Now, Mamba - remember, it was thought lost for over half a century - was screened at The Astor via digital because the surviving 35mm print would, quite literally, bite the dust in a modern day film projector. Film historian Paul Brennan, who was on hand to provide a lengthy history of the era and Mamba's place in Hollywood history, is hoping to get the film fully restored like so many of its more well known contemporaries and I certainly hope it does. The film's visuals deserve better than what it currently has. The gorgeous colours of the East African setting look remarkable given the circumstances, but having seen the film I can only imagine what they would look like with a healthy dose of TLC. The soundtrack, painstakingly matched from the original gramophone sound discs to the on screen visuals, remains more or less in tact, but it too could use with a good polish as some dialogue is undecipherable and wonky.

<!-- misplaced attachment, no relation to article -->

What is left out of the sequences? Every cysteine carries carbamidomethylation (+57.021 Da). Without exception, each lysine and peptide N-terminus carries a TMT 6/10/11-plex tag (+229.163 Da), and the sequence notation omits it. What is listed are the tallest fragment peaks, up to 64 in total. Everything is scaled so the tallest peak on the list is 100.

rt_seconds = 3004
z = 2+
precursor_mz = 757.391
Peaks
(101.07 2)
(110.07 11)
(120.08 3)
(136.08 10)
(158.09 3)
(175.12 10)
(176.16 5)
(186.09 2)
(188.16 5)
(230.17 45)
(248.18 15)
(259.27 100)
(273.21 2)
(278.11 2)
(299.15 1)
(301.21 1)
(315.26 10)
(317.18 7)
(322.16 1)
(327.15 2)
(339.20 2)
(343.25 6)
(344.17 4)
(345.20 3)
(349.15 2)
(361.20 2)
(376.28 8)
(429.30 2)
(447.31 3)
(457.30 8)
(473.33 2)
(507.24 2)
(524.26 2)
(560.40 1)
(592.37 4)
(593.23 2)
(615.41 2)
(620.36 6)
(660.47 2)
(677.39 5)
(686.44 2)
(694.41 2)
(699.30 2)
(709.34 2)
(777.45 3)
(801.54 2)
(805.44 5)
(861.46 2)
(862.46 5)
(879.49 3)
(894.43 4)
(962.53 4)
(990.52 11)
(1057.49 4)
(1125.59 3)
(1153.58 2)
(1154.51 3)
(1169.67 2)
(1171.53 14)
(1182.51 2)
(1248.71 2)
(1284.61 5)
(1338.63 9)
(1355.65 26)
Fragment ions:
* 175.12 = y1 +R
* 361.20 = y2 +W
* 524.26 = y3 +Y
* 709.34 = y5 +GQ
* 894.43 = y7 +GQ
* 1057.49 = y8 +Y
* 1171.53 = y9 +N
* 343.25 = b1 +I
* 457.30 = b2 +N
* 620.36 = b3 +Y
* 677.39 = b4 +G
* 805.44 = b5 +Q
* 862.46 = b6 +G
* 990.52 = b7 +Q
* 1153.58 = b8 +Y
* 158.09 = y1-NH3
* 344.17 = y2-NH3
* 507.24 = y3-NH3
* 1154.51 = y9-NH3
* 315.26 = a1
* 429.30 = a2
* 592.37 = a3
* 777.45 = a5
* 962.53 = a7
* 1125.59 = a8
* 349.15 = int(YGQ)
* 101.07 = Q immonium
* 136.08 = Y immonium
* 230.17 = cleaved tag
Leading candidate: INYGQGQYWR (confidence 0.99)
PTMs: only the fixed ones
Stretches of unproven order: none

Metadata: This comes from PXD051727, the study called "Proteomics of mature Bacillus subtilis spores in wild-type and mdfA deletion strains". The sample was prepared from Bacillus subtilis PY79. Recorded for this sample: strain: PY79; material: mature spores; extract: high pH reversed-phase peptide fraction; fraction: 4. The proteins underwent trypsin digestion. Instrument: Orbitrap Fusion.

As for the quality of the film itself? Well, Mamba certainly isn't a particularly great movie, but it's a thoroughly entertaining one and its place in cinema history is a vital one that demands attention. Starring Jean Hersholt as August Bolte, nicknamed "Mamba" due to his snake-like qualities, as a slimy fatcat in pre-WWI German East Africa who returns from travel abroad with a beautiful (if disappointed) bride as a means of gaining the respect of the soldiers whose home he shares. The bride, a dazzling Eleanor Boardman as Helen, falls for Ralph Forbes' nobel soldier character, but before long WWI has broken out and the locals have revolted against the European white man. It's all fairly standard adventure romance stuff, but you get what you pay for with Mamba. There are laughs to be had at the horrified expressions upon the faces of Helen's bridesmaids (Melissa McCarthy and co eat your hearts out!) upon seeing their friend's mysterious beau for the first time, or the way Forbes dons a ridiculous pair of high-waisted safari shorts to do battle with the hostile ethnics while worrying amounts of blood pour out of an invisible wound in his chest. This final sequence is actually quite exciting once you get past the ridiculous scenario and outfits. It reminded me a lot of the "Odessa Steps" sequence from Battleship Potemkin, which is always a good thing. And if the central romance between Boardman and Forbes is rather dry, then at least Hersholt is there to enliven things with his greasy performance.